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Surrey Schools Could Have ‘Meat-free Mondays’ If Strategy Adopted

Published on: 2 May, 2024
Updated on: 3 May, 2024

A meat-free roasted pepper meal

By Emily Dalton

local democracy reporter

Meat-free and plant-based options could be mandated across Surrey schools every Monday according to new proposed council guidance.

Only some Surrey schools currently participate in a form of “meat-free Monday” so the new food strategy, expected to be put to the full county council in July, would expand its remit.

The new policy forms part of the so-called Surrey Healthy Schools initiative. The initiatives aim to address food insecurity, reduce climate impact of the local food system and support the local population to keep a healthy weight by improving the accessibility and affordability of nutritious food.

Cllr Marisa Heath

Speaking at a Surrey County Council (SCC) meeting on April 29, County Cllr Marisa Heath (Con, Englefield Green), the Cabinet member for Environment, said: “I don’t think meat-free Mondays is too much to ask for one day a week. We’re still giving six days a week for people to make other choices so I don’t think it is draconian or heavy-handed.”

Council officers said the preferred menu would prioritise fruit, vegetables and legumes rather than processed, plant-based meat alternatives. Only schools signed up to the Surrey Healthy Schools will be part of the initiative, including all SCC state schools and some private schools.

Cllr Mark Nuti

Framing the programme as being to “educate and not dictate”, Cllr Mark Nuti (Con, Chertsey) said the policy is empowering individuals and families to make informed and healthy food choices.

The committee discussed the importance of sustainable and locally sourced farming, as well as cutting meat to decrease carbon emissions and environmental resources. It was noted that ‘plant-based’ food was not always “nutritional”, but that children needed fibre from fruit and vegetables.

The new strategy aims to increase children’s nutrition and combat obesity, as well as increasing sustainability and environmentally conscious eating. Around 1,210 of 9,355   Year 6 pupils (13 per cent) measured in Surrey were classed as obese or severely obese in 2022-23, NHS figures show.

Healthy food, such as fruit and vegetables, are often out of reach for many parents on low incomes who prioritise affordability over nutrition. The amount of vegetables being purchased in the UK has fallen to its lowest level in 50 years, according to The Food Foundation.

“Levelling up is not just about buildings, it’s about people,” Officer Marisa said. “It’s about their wellbeing, mental and physical, and allowing them to reach their [potential].”

Councillors argued the strategy must be adaptable to children who may suffer with eating disorders, have neurodiversity requirements or medical issues, and not be able to eat (or do not want to eat) plant-based food.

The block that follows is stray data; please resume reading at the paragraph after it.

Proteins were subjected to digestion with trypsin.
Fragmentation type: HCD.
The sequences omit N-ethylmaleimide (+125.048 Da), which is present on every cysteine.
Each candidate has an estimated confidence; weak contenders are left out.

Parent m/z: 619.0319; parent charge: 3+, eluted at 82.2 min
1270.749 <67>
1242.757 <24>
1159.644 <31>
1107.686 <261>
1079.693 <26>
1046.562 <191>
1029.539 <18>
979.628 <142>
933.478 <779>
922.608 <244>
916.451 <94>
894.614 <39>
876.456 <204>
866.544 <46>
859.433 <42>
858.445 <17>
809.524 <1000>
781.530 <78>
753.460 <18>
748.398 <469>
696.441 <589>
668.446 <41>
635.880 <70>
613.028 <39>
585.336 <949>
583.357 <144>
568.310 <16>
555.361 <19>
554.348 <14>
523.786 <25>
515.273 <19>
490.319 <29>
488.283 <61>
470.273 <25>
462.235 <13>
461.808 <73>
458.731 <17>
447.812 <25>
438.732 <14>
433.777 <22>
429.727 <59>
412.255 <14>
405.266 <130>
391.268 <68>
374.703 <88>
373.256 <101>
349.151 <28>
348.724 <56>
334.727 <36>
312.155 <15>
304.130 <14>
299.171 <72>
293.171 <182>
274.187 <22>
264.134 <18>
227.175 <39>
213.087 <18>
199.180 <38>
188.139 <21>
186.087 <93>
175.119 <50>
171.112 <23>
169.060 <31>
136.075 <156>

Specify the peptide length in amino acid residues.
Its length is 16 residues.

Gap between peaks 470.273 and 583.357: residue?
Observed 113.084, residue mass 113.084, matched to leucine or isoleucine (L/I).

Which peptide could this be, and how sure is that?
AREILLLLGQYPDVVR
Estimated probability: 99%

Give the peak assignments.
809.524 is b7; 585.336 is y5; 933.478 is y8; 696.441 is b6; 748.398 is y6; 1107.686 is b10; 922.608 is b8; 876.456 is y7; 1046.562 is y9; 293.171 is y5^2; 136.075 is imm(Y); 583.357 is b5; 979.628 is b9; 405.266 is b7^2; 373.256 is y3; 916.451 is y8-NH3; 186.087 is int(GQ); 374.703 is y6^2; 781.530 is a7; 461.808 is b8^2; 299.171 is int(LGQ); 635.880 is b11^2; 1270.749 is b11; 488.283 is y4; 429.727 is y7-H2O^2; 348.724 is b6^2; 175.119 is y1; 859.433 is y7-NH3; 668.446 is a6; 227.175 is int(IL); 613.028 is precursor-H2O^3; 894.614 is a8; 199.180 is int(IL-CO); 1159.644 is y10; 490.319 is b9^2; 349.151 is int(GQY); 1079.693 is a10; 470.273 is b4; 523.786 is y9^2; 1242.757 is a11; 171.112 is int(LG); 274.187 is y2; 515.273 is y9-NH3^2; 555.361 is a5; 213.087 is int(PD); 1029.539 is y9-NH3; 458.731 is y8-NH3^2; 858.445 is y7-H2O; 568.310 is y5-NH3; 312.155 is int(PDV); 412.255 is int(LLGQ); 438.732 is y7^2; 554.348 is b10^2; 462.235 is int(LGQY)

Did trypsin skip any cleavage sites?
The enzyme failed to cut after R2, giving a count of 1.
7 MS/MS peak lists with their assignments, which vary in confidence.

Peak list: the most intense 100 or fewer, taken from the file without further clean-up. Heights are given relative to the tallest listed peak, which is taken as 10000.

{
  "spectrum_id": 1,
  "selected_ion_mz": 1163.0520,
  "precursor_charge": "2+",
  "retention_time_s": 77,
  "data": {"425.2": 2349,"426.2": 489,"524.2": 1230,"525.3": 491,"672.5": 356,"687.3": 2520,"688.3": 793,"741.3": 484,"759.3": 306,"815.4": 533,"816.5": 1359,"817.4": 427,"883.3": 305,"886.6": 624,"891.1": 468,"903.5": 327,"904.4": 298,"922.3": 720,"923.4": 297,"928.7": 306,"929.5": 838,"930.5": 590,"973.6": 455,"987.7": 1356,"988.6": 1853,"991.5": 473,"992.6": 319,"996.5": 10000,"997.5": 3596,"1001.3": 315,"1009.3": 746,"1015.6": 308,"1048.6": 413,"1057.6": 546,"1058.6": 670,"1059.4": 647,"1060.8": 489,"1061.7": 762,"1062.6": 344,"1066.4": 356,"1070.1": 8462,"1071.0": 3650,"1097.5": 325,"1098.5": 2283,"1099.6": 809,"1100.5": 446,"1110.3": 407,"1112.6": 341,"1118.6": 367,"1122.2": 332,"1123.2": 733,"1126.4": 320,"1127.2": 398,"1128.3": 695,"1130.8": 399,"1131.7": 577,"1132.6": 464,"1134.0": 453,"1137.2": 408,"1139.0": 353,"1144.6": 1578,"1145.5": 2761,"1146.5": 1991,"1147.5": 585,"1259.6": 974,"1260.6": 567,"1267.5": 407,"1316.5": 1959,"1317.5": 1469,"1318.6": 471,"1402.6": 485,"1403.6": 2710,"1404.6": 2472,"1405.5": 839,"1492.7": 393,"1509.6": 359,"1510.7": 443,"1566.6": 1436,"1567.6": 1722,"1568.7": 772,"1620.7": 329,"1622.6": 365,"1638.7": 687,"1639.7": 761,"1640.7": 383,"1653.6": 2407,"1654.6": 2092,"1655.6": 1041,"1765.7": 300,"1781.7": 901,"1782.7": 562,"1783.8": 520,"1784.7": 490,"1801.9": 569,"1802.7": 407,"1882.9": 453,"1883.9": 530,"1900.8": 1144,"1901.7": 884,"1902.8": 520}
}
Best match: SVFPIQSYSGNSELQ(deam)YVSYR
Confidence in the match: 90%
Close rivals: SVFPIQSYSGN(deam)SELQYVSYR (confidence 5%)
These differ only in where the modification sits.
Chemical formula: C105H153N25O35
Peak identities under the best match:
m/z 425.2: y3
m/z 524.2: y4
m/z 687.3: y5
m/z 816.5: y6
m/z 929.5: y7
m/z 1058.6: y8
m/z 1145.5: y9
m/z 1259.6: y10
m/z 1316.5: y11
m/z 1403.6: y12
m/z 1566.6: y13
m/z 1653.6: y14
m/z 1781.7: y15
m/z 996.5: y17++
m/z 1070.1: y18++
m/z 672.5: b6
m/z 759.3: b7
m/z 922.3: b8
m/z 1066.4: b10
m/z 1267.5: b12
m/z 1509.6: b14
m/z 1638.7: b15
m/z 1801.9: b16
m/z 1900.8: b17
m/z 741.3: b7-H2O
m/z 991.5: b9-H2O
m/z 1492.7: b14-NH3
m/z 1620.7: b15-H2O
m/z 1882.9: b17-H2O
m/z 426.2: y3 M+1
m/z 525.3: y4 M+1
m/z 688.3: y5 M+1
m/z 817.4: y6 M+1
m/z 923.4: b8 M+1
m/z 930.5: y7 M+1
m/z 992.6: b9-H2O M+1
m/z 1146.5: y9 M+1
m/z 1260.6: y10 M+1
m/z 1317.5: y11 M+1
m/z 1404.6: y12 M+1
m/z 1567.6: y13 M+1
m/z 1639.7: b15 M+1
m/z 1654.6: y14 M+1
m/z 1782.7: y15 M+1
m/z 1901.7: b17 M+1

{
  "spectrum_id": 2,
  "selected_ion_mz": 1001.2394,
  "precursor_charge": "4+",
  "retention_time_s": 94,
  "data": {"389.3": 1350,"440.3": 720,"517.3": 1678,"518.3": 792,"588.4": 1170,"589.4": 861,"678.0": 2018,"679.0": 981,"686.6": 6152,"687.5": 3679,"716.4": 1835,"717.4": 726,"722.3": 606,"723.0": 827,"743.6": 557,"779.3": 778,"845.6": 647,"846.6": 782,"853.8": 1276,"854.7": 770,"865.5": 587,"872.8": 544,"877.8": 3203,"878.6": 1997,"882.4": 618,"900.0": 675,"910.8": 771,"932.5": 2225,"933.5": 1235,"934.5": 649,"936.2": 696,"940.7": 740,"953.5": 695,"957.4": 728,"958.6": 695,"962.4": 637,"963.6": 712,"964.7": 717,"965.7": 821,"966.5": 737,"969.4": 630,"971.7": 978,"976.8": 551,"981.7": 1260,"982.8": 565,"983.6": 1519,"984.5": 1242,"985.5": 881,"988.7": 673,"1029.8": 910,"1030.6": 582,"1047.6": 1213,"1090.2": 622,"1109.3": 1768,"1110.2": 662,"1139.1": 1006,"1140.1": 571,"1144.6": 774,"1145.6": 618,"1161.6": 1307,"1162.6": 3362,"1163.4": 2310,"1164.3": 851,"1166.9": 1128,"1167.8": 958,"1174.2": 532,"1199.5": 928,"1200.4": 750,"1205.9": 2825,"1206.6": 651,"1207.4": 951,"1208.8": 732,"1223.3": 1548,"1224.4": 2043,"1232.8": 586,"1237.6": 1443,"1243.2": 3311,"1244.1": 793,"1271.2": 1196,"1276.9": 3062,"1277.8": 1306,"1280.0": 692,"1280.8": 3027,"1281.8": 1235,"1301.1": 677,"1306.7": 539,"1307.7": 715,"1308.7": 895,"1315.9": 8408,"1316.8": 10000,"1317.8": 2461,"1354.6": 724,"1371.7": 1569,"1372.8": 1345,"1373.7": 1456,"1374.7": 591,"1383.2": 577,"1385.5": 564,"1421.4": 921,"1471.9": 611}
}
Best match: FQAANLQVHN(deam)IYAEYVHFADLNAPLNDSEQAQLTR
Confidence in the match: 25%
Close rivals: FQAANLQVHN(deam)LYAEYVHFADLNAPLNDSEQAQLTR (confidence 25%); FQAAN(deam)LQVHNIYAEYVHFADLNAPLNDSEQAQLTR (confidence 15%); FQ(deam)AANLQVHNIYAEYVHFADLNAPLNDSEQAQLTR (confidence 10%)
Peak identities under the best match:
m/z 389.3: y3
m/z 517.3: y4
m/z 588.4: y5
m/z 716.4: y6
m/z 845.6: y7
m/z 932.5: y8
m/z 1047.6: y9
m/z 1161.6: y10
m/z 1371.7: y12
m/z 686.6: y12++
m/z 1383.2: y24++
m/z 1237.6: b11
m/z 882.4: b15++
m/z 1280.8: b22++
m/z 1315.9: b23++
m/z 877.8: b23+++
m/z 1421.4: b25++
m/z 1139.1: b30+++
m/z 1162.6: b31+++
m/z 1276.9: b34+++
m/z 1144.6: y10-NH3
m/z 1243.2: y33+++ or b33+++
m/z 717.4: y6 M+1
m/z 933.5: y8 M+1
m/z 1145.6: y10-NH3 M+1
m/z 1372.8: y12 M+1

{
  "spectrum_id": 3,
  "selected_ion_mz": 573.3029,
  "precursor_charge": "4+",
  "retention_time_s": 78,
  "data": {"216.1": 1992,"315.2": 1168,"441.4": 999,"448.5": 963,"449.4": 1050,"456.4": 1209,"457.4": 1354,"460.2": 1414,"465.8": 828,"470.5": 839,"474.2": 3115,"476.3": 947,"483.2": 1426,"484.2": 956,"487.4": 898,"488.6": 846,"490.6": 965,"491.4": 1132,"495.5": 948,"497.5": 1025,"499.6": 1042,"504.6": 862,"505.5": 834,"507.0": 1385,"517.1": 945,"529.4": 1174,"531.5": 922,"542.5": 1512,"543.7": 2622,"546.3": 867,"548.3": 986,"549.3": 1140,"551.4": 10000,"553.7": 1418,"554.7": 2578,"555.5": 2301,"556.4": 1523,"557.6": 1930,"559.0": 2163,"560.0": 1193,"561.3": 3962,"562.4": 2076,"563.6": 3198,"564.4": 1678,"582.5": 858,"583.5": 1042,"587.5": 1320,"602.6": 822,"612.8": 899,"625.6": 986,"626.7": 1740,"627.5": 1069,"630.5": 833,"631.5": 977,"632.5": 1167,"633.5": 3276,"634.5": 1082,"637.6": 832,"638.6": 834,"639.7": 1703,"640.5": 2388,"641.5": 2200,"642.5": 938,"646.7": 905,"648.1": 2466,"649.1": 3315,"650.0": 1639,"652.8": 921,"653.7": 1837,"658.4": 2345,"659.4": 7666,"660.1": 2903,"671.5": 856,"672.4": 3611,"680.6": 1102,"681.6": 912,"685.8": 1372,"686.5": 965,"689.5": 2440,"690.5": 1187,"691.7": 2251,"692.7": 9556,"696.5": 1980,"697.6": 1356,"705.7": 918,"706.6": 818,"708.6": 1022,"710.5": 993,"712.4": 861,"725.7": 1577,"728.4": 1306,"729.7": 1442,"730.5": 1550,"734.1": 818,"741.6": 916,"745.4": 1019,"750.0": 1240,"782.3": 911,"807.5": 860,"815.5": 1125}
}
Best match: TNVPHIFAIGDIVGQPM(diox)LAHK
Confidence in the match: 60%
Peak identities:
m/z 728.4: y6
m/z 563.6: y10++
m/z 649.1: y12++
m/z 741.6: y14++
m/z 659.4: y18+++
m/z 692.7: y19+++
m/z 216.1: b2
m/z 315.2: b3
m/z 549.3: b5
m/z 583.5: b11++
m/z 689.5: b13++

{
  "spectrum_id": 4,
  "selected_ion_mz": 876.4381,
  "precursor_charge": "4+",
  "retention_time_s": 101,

Cllr Trefor Hogg

In a heated debate, concerns were raised about the policy going “too far”. Cllr Trefor Hogg (Con, Camberley East) said an extension to adults and elderly people with dementia could mean “being confronted with things they just can’t cope with”.

He added: “My particular concern of those who are in any form of social care have had their liberties and freedom restricted to some degree. It’s very very important that they have a full choice. This is particularly important where there are neurodiverse and mental health issues as well.

“I think we should be very explicit on the subject. I would be very concerned about the adults and the elderly…”.

Council papers for the meeting stated the eating environment should be inclusive and social as restricting to plant-based only options may make some feel excluded.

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Responses to Surrey Schools Could Have ‘Meat-free Mondays’ If Strategy Adopted

  1. Sara Tokunaga Reply

    May 3, 2024 at 6:43 pm

    This is not educating, it is dictating. Vegetarian options are already available in schools. Freedom of choice should have been more carefully considered. Teach the children about vegetarianism during their cookery classes.

    • Vat Smith Reply

      May 4, 2024 at 1:46 pm

      It’s nothing to do with vegetarianism, it’s just a way of educating youngsters to understand that they don’t need to eat meat every day. It would be even better if the schools also had gardens where the children could grow their own food and kitchens where they could see how it’s cooked. (A school pig could be very instructive but is probably too much to ask these days).

  2. Valerie Thompson Reply

    May 7, 2024 at 5:07 pm

    A balanced diet includes fish or meat. Primitive humans ate whatever was available and developed a metabolism which could deal with plants, and animal protein.

    It is not good to deprive children of proper meals, which include fats, protein, carbohydrates and plants. I would object to my children or grandchildren being dictated to in this arbitrary manner.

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